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Cap Rates vs Yield Rates in the Income Approach
By Thomas A. Steitler, MAI
Synopsis  In the income approach analysis of real property value, there is often confusion as to which rates to use and what these rates represent. In the direct capitalization approach, the cap rate is merely the ratio of stabilized net operating income to sales price – i.e. the property dividend rate.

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In discounted cash flow analyses or other yield capitalization techniques, future cash flows are discounted by use of a discount rate which is a true yield rate – which can be directly compared to other before tax, unleveraged return rates such as stock and bond yields, etc.

The premise of the Income Approach is that the value of a property is the present value of future benefits of property ownership. All of the Income Approach techniques discount or translate, in some fashion, future net cash flows to a current property value. This is usually done on a before tax, before financing basis and usually deals with the net income stream from the real estate – before financing charges, depreciation or taxes – what appraisers call Net Operating Income (NOI).

Direct capitalization
is simply applying an appropriate overall capitalization rate to next year’s stabilized NOI. This cap rate is the property dividend rate or, more popularly, simply the ratio of next year’s NOI to sales price – usually supported by direct market evidence gleaned from other market sales.

Properties that have high demand and / or low risk have cap rates in the low end of the range. Properties that have high risk and / or low demand have cap rates in the high end of the range. Put another way, savvy investors try to pay high cap rates (i.e. relatively low price relative to NOI) while retail type buyers for popular properties have to pay low cap rates (i.e. demand bids the price up for a given income stream).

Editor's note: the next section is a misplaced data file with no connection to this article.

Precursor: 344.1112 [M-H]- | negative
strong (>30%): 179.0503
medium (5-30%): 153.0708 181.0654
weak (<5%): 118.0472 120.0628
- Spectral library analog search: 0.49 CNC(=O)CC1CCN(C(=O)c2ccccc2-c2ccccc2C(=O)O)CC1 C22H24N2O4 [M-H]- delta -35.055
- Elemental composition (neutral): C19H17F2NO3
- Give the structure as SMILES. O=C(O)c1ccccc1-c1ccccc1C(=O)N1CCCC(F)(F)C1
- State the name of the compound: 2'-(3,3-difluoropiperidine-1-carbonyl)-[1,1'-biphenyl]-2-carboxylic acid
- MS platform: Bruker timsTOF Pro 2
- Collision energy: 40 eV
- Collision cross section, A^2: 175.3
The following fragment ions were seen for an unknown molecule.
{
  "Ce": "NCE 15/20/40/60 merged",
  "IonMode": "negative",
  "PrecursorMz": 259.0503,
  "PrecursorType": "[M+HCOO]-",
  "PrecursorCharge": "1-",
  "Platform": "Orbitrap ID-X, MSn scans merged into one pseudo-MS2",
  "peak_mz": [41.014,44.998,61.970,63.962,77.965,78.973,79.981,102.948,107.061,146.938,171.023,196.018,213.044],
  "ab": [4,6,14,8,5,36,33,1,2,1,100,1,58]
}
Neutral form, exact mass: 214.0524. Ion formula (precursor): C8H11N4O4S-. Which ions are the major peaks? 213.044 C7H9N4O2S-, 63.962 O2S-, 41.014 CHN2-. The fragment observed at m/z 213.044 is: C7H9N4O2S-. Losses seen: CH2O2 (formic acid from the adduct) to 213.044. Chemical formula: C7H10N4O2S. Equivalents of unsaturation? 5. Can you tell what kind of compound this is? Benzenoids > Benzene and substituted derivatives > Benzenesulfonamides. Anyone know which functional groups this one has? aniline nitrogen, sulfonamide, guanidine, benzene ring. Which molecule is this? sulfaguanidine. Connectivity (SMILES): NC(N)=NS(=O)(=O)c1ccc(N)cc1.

The strength of Direct Capitalization is its simplicity and familiarity with market players – particularly for smaller commercial properties. A variation of this approach is also used in small rented residential properties – where a gross rent multiplier is applied to stabilized rents. The gross rent multiplier is simply the sales price divided by next years’ stabilized gross rents. Obviously, to be used effectively, the appraiser must know the terms of the lease – i.e. who pays what and also what the likely occupancy will be next year.

Yield capitalization is a broad umbrella for most other income valuation techniques – the main difference as compared to cap rate analyses is that several years’ future cash flows are projected (including NOI by year) and, also, property reversion at end of the investment. These future cash flows are discounted back to present value using a discount rate appropriate for the investment. This discount rate is a yield rate and not a cap rate. The analogy with stocks would be as shown in the chart below.


  Loan Real Estate Stocks  
  Cap/Dividend Mortgage Constant NOI/Sales Price 1/PE Ratio  
  Yield/Discount Rate Interest Rate Discount Rate Dividend rate + Price Growth Rate  

In other words, the discount rate is the property yield rate and includes a component related to annual income (read an annual dividend with stocks or, alternatively, NOI with real estate) and appreciation at resale (future stock price with stocks or, alternatively, future sales / reversion price of the property at the end of the investment term with real estate). The above discussion reflects property yields that are appropriate for the overall property cash flows. Obviously, a similar analysis could be done for only the equity component of future cash flows (i.e. NOI less debt service) – the resulting present value of the equity would then be added to the mortgage amount to arrive at an indicated property value.

Finally, support for cap rates is usually direct market evidence from other sales and these market cap rates are not adjusted but simply used to bracket or select an appropriate cap rate for the subject property. Remember, next year’s NOI is usually used for the subject and therefore should be used on the comparables.

Support for yield rates is usually from market indices such as published yield rates on real estate from surveys of national lenders or from investor interviews or from yield rates required from other alternative investment options.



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